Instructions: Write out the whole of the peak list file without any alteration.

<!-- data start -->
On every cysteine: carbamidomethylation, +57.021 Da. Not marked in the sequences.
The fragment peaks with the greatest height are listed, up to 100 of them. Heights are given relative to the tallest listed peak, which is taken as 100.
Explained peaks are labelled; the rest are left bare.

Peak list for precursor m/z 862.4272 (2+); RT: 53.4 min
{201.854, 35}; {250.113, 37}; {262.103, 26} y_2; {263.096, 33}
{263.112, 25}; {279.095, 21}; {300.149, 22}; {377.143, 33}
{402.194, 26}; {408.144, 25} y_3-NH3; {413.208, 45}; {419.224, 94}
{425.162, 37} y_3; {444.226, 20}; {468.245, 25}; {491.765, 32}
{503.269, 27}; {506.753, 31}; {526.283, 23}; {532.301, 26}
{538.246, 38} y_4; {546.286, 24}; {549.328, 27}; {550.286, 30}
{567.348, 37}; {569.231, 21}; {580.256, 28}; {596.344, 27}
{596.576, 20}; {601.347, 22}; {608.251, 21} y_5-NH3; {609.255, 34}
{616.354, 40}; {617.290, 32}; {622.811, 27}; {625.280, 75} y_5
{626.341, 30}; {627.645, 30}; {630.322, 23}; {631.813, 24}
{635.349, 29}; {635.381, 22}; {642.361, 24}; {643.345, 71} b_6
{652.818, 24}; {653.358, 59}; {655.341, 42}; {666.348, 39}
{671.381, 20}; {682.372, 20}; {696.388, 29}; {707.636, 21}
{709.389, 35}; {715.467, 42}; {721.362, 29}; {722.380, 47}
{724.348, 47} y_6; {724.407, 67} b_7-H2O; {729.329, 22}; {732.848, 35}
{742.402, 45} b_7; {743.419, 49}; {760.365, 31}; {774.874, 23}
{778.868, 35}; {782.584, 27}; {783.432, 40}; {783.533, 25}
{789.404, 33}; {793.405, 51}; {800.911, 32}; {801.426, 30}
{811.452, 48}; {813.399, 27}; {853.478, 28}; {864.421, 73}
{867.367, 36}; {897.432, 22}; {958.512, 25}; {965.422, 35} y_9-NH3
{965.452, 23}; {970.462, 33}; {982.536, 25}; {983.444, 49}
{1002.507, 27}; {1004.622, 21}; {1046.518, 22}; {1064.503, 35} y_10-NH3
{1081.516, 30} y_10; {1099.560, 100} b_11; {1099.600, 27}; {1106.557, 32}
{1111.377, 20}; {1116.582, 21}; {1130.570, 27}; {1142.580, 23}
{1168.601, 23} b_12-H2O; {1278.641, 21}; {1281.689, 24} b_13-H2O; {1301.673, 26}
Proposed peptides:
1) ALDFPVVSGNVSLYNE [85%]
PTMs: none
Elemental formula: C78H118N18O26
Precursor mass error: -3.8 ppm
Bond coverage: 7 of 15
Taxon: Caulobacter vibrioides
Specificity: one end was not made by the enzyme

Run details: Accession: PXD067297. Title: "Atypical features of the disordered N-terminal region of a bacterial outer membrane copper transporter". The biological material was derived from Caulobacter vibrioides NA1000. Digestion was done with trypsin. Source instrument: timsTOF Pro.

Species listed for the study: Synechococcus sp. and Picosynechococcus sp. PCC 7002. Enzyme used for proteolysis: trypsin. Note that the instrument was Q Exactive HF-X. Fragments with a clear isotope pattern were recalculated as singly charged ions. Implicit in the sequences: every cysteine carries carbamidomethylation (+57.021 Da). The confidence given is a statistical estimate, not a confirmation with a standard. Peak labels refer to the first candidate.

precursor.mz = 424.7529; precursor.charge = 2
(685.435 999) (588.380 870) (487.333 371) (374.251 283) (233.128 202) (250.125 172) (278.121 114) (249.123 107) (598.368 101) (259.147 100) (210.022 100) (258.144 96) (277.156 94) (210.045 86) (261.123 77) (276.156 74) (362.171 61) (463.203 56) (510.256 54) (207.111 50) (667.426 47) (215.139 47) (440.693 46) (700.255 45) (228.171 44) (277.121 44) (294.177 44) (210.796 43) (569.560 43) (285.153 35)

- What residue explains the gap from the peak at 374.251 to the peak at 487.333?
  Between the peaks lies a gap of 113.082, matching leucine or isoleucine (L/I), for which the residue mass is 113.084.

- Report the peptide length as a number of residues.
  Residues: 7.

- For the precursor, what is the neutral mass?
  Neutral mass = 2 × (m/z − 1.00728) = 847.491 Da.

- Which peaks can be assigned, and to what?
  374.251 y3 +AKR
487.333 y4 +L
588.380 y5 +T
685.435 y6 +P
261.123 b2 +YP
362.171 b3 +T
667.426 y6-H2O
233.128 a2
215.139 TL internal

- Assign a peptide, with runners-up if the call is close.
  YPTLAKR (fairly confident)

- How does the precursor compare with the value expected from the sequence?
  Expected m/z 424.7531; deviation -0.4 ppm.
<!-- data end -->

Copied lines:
On every cysteine: carbamidomethylation, +57.021 Da. Not marked in the sequences.
The fragment peaks with the greatest height are listed, up to 100 of them. Heights are given relative to the tallest listed peak, which is taken as 100.
Explained peaks are labelled; the rest are left bare.

Peak list for precursor m/z 862.4272 (2+); RT: 53.4 min
{201.854, 35}; {250.113, 37}; {262.103, 26} y_2; {263.096, 33}
{263.112, 25}; {279.095, 21}; {300.149, 22}; {377.143, 33}
{402.194, 26}; {408.144, 25} y_3-NH3; {413.208, 45}; {419.224, 94}
{425.162, 37} y_3; {444.226, 20}; {468.245, 25}; {491.765, 32}
{503.269, 27}; {506.753, 31}; {526.283, 23}; {532.301, 26}
{538.246, 38} y_4; {546.286, 24}; {549.328, 27}; {550.286, 30}
{567.348, 37}; {569.231, 21}; {580.256, 28}; {596.344, 27}
{596.576, 20}; {601.347, 22}; {608.251, 21} y_5-NH3; {609.255, 34}
{616.354, 40}; {617.290, 32}; {622.811, 27}; {625.280, 75} y_5
{626.341, 30}; {627.645, 30}; {630.322, 23}; {631.813, 24}
{635.349, 29}; {635.381, 22}; {642.361, 24}; {643.345, 71} b_6
{652.818, 24}; {653.358, 59}; {655.341, 42}; {666.348, 39}
{671.381, 20}; {682.372, 20}; {696.388, 29}; {707.636, 21}
{709.389, 35}; {715.467, 42}; {721.362, 29}; {722.380, 47}
{724.348, 47} y_6; {724.407, 67} b_7-H2O; {729.329, 22}; {732.848, 35}
{742.402, 45} b_7; {743.419, 49}; {760.365, 31}; {774.874, 23}
{778.868, 35}; {782.584, 27}; {783.432, 40}; {783.533, 25}
{789.404, 33}; {793.405, 51}; {800.911, 32}; {801.426, 30}
{811.452, 48}; {813.399, 27}; {853.478, 28}; {864.421, 73}
{867.367, 36}; {897.432, 22}; {958.512, 25}; {965.422, 35} y_9-NH3
{965.452, 23}; {970.462, 33}; {982.536, 25}; {983.444, 49}
{1002.507, 27}; {1004.622, 21}; {1046.518, 22}; {1064.503, 35} y_10-NH3
{1081.516, 30} y_10; {1099.560, 100} b_11; {1099.600, 27}; {1106.557, 32}
{1111.377, 20}; {1116.582, 21}; {1130.570, 27}; {1142.580, 23}
{1168.601, 23} b_12-H2O; {1278.641, 21}; {1281.689, 24} b_13-H2O; {1301.673, 26}
Proposed peptides:
1) ALDFPVVSGNVSLYNE [85%]
PTMs: none
Elemental formula: C78H118N18O26
Precursor mass error: -3.8 ppm
Bond coverage: 7 of 15
Taxon: Caulobacter vibrioides
Specificity: one end was not made by the enzyme

Run details: Accession: PXD067297. Title: "Atypical features of the disordered N-terminal region of a bacterial outer membrane copper transporter". The biological material was derived from Caulobacter vibrioides NA1000. Digestion was done with trypsin. Source instrument: timsTOF Pro.

Species listed for the study: Synechococcus sp. and Picosynechococcus sp. PCC 7002. Enzyme used for proteolysis: trypsin. Note that the instrument was Q Exactive HF-X. Fragments with a clear isotope pattern were recalculated as singly charged ions. Implicit in the sequences: every cysteine carries carbamidomethylation (+57.021 Da). The confidence given is a statistical estimate, not a confirmation with a standard. Peak labels refer to the first candidate.

precursor.mz = 424.7529; precursor.charge = 2
(685.435 999) (588.380 870) (487.333 371) (374.251 283) (233.128 202) (250.125 172) (278.121 114) (249.123 107) (598.368 101) (259.147 100) (210.022 100) (258.144 96) (277.156 94) (210.045 86) (261.123 77) (276.156 74) (362.171 61) (463.203 56) (510.256 54) (207.111 50) (667.426 47) (215.139 47) (440.693 46) (700.255 45) (228.171 44) (277.121 44) (294.177 44) (210.796 43) (569.560 43) (285.153 35)

- What residue explains the gap from the peak at 374.251 to the peak at 487.333?
  Between the peaks lies a gap of 113.082, matching leucine or isoleucine (L/I), for which the residue mass is 113.084.

- Report the peptide length as a number of residues.
  Residues: 7.

- For the precursor, what is the neutral mass?
  Neutral mass = 2 × (m/z − 1.00728) = 847.491 Da.

- Which peaks can be assigned, and to what?
  374.251 y3 +AKR
487.333 y4 +L
588.380 y5 +T
685.435 y6 +P
261.123 b2 +YP
362.171 b3 +T
667.426 y6-H2O
233.128 a2
215.139 TL internal

- Assign a peptide, with runners-up if the call is close.
  YPTLAKR (fairly confident)

- How does the precursor compare with the value expected from the sequence?
  Expected m/z 424.7531; deviation -0.4 ppm.